A guide to seascape photography (Part two)
This is part two of a two part series on seascape photography. You can see part one, from last week, here.
5. Let the creativity flow
While combining multiple images in Photoshop is perfect for those high-quality low light results, you don’t have to stop there. Combining different exposure times can yield creative and unique results.
If you’ve ever taken a super long exposure of moving clouds and like the streaky, surreal effect it gives, but don’t like how it turns the water into flat mist, you can take a shorter exposure of the water and combine these two in editing to create a beautiful avant-garde scene.
A new thing I’ve been dabbling in is what I like to call “twilight blending”. This is combining a shot from twilight/blue hour where the stars are still shining with a shot from sunrise/sunset to add a little bit of magic to those clear sky photoshoots. Don’t be afraid to experiment.
6. Make or break the scene
When I approach a location, I like to take the time to observe the ocean and how the water responds to the land. Some places have water gently flowing around the shore, while others will have waves so powerful you can almost feel them smashing into the rocks. Taking the time to do study the environment will pave the way for the ultimate creative crossroad: do you want to make or break the scene?
What do I mean by this? It’s simple: do you want to capture the true energy of the location, or do you want to completely flip it on its head? Here’s an example. Camel Rock on the New South Wales south coast is one of my favourite locations. Usually, the swell and tides are quite high here, which makes for quite a dynamic and active scene.
However, an exposure time of five seconds or longer turns everything into a misty dreamland, which is not the first thing that comes to mind when you think of Camel Rock.
The reason I say ‘make or break’ is because I find giving myself a creative restriction often results in unexpected and unique images. It’s easy to watch a huge swell and think ’this is the image, and this is the way to capture it’, but taking the obscure route and using a long exposure on the extreme end, such as 30s, can ‘challenge’ the scene. You could also end up walking away with a photo that’s one of a kind. Of course, feel free to take this advice with a grain of (sea) salt.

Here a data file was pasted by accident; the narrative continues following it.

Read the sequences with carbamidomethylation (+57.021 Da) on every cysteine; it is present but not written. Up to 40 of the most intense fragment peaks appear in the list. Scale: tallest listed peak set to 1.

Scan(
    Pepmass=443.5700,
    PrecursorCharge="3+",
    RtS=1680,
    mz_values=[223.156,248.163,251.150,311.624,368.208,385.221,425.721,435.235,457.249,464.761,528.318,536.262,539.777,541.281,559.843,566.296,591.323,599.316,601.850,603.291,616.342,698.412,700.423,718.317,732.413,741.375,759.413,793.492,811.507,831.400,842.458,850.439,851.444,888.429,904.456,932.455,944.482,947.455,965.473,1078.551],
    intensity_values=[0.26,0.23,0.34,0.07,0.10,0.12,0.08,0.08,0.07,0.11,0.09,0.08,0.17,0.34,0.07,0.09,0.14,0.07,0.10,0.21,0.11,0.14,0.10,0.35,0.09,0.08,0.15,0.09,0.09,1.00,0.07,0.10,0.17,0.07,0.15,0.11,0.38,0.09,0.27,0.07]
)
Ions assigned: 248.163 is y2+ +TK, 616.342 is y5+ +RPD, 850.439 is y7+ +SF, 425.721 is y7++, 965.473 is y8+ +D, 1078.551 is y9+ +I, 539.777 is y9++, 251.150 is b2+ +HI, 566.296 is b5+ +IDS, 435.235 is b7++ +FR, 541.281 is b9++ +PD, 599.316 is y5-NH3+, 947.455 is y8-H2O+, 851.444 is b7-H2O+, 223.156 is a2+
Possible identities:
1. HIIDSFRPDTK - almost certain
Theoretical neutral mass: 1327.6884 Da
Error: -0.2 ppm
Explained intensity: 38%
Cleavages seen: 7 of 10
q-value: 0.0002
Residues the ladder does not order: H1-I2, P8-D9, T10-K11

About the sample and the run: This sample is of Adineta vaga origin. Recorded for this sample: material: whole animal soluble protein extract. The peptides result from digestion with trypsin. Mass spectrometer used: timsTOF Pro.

7. Be safe
Finally, it’s worth remembering that as meditative as seascape photography can be, it’s also dangerous. When it comes to being around quickly changing swells, sharp wet rocks and an activity often done in isolation, it would be irresponsible of me to not mention a few safety considerations.
Appropriate footwear is one of the most important things. I know it sounds un-Australian, but thongs are not suitable seascape footwear. Aqua shoes that grip well to wet surfaces, or at the bare minimum enclosed shoes, can be the difference between standing and swimming.
A decent amount of the popular seascape locations in Australia requires scrambling across wet, small, and unbalanced rocks. Please – and I can’t stress this enough – take your time when walking across ground like this. Make sure you arrive with plenty of time to reach your compositions, so you don’t have to rush across dangerous terrain.
Considering the safety of the environment is also extremely important. It’s your responsibility as a photographer to leave no trace and preserve the places you visit for future generations. Be mindful of stepping in rock pools and causing damage to marine life. Don’t physically disturb or break anything for the sake of getting a shot. And, of course, any rubbish you bring in must leave with you.
Lastly, always adopt the following mindset: if at any time you feel unsafe or uneasy, get out of that situation and find somewhere you feel comfortable. No photo is worth risking your gear, or your life. ❂
About the author: Jake Traynor is a seascape and landscape photographer based in Canberra. You can follow his work on Instagram @traynorjake.